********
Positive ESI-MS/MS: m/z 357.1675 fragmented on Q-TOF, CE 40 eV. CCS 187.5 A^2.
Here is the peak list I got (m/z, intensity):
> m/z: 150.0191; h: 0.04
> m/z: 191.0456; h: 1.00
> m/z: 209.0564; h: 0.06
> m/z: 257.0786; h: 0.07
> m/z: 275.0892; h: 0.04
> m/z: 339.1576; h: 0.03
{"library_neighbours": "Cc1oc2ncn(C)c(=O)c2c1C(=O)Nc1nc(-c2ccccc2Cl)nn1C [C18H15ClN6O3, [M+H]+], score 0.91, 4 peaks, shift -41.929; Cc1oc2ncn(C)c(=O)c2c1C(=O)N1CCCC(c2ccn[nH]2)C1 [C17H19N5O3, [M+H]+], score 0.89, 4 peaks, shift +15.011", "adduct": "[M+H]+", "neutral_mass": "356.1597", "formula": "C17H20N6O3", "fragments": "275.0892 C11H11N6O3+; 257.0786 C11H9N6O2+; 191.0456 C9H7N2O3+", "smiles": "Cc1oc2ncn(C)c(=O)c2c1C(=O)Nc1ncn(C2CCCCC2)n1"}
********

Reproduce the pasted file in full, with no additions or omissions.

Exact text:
Positive ESI-MS/MS: m/z 357.1675 fragmented on Q-TOF, CE 40 eV. CCS 187.5 A^2.
Here is the peak list I got (m/z, intensity):
> m/z: 150.0191; h: 0.04
> m/z: 191.0456; h: 1.00
> m/z: 209.0564; h: 0.06
> m/z: 257.0786; h: 0.07
> m/z: 275.0892; h: 0.04
> m/z: 339.1576; h: 0.03
{"library_neighbours": "Cc1oc2ncn(C)c(=O)c2c1C(=O)Nc1nc(-c2ccccc2Cl)nn1C [C18H15ClN6O3, [M+H]+], score 0.91, 4 peaks, shift -41.929; Cc1oc2ncn(C)c(=O)c2c1C(=O)N1CCCC(c2ccn[nH]2)C1 [C17H19N5O3, [M+H]+], score 0.89, 4 peaks, shift +15.011", "adduct": "[M+H]+", "neutral_mass": "356.1597", "formula": "C17H20N6O3", "fragments": "275.0892 C11H11N6O3+; 257.0786 C11H9N6O2+; 191.0456 C9H7N2O3+", "smiles": "Cc1oc2ncn(C)c(=O)c2c1C(=O)Nc1ncn(C2CCCCC2)n1"}